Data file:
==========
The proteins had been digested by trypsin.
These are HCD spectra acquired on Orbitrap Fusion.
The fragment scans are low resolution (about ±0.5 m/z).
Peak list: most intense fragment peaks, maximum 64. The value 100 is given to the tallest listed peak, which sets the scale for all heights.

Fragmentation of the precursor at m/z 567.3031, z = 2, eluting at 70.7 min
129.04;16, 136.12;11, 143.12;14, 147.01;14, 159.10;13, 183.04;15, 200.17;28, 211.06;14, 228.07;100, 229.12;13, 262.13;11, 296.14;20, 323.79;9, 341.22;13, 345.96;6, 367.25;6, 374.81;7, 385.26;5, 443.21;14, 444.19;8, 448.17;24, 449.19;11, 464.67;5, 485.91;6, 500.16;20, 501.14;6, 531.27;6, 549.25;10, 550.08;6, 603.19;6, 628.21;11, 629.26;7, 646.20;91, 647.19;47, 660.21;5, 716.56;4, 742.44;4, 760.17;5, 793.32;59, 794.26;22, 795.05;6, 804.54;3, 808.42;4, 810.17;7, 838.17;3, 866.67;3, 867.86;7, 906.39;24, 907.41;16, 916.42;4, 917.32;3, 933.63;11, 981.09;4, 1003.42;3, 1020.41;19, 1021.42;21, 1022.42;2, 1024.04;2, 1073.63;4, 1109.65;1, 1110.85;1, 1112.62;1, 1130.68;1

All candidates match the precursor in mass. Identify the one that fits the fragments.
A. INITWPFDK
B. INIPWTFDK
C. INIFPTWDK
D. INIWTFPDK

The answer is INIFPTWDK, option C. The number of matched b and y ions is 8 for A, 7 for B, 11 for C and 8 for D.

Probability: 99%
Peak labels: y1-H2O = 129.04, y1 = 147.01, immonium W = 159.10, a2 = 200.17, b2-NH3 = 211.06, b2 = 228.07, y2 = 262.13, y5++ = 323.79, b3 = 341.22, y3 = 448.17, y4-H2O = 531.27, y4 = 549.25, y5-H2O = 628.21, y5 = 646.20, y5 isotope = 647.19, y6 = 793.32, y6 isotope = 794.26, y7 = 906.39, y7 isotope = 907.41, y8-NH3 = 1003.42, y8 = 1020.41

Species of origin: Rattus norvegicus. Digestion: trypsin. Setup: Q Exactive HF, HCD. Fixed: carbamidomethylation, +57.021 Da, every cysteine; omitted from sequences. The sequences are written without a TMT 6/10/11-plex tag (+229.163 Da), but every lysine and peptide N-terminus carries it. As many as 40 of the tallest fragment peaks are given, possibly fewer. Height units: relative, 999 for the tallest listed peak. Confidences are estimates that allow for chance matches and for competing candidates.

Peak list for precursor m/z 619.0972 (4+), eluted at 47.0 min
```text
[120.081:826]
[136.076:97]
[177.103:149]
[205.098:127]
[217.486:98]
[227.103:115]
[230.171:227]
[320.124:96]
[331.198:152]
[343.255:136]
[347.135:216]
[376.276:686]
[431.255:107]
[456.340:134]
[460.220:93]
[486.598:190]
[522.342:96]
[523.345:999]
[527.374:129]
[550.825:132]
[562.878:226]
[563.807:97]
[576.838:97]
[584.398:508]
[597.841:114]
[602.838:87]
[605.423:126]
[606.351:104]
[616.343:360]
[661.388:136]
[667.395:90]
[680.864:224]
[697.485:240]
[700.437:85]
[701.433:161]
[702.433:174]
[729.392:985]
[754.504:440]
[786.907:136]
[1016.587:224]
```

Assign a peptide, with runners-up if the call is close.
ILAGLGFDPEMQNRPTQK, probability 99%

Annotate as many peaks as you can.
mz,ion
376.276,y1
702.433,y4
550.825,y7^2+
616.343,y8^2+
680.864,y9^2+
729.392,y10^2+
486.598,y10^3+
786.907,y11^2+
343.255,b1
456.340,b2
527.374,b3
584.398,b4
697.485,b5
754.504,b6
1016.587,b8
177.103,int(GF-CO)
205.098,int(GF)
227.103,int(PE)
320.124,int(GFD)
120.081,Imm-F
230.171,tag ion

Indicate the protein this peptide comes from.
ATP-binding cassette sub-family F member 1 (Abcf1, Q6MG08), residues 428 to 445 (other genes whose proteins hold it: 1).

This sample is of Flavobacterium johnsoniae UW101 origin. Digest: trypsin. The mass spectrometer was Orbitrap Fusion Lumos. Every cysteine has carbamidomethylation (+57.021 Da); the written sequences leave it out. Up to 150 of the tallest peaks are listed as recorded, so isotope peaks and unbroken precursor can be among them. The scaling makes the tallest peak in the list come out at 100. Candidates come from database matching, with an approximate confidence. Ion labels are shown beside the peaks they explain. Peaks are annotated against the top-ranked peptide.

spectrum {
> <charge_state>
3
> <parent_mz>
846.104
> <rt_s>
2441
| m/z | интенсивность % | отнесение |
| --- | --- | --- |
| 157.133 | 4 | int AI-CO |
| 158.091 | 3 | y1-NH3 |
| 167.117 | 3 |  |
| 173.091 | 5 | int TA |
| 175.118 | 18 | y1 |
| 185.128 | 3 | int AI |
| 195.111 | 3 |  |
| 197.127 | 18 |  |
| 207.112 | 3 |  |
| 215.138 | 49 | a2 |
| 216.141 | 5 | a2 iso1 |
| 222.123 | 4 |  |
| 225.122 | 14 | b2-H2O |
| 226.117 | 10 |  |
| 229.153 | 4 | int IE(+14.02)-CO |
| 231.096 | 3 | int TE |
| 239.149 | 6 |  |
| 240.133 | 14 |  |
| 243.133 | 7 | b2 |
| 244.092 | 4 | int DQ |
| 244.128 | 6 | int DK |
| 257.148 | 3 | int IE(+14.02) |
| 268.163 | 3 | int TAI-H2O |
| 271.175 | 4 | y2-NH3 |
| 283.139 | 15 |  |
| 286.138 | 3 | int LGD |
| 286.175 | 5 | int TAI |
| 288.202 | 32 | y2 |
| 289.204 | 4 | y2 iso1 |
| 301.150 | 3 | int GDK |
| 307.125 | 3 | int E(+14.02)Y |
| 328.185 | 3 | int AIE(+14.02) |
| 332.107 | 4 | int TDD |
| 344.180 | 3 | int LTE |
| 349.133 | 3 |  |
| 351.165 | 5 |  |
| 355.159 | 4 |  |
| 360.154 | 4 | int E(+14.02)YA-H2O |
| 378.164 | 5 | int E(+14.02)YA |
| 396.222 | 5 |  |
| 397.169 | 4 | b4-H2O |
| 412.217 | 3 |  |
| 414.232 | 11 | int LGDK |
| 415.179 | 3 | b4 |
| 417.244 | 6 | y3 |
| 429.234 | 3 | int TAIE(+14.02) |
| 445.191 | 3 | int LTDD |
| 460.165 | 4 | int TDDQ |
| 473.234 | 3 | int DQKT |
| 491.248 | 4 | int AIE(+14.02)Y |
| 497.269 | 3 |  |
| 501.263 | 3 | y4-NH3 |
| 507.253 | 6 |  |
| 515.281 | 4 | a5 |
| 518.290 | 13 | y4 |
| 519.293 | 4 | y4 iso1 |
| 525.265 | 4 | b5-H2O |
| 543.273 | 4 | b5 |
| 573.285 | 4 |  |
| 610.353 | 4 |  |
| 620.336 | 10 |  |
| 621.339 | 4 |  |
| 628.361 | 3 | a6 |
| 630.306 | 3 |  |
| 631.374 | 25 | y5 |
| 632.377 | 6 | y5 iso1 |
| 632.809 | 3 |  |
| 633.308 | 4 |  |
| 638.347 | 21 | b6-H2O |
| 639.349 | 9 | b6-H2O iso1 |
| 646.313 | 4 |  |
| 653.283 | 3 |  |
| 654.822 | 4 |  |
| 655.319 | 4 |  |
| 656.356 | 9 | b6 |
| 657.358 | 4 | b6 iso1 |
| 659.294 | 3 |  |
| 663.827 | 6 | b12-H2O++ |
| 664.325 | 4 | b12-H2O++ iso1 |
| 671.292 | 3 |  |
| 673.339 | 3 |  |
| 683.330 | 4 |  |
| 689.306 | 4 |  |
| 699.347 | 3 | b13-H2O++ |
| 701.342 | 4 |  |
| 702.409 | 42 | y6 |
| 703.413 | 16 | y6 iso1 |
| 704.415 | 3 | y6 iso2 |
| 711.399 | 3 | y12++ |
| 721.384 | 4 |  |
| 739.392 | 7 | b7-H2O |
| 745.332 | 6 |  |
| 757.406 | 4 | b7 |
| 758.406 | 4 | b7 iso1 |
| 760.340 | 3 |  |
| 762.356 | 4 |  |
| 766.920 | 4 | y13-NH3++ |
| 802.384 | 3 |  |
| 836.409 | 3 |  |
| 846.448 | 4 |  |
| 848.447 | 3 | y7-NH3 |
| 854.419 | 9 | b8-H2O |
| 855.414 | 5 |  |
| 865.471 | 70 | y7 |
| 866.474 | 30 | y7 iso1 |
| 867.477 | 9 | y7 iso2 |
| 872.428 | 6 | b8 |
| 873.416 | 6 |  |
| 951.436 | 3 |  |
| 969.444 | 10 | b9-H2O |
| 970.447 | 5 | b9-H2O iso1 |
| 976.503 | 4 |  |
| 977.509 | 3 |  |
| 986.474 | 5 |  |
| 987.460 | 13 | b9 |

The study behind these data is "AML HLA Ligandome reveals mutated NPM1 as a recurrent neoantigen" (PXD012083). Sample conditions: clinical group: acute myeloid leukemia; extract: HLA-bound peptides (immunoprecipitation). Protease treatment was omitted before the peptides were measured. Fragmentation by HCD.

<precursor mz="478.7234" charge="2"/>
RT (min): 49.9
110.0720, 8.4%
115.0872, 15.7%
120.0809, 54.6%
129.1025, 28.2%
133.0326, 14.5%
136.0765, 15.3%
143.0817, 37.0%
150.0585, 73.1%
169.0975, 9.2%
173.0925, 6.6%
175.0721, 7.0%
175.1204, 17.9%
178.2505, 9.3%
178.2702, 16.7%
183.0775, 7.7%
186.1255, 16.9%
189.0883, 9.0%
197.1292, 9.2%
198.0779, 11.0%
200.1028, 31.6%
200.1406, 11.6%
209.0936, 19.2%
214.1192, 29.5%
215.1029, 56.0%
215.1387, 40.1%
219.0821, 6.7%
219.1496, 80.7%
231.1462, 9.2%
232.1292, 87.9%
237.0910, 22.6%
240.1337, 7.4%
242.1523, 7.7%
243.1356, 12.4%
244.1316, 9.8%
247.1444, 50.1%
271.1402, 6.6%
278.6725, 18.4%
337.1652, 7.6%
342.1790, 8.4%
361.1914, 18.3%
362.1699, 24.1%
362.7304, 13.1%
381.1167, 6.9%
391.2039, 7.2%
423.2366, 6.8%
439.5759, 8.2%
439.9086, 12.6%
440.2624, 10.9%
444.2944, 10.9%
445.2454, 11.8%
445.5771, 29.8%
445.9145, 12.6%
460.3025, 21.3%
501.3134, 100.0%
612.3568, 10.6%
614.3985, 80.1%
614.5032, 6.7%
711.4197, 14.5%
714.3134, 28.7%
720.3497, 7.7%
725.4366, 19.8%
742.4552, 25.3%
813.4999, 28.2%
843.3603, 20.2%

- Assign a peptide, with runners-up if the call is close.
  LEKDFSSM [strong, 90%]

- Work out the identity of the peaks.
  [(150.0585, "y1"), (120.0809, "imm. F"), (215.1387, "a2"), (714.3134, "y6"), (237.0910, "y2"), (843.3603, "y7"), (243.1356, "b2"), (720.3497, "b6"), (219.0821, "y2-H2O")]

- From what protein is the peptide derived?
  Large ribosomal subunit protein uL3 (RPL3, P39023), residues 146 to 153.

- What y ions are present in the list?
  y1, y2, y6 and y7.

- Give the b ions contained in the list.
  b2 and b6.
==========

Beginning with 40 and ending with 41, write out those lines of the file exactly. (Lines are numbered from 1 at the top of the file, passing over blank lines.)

[576.838:97]
[584.398:508]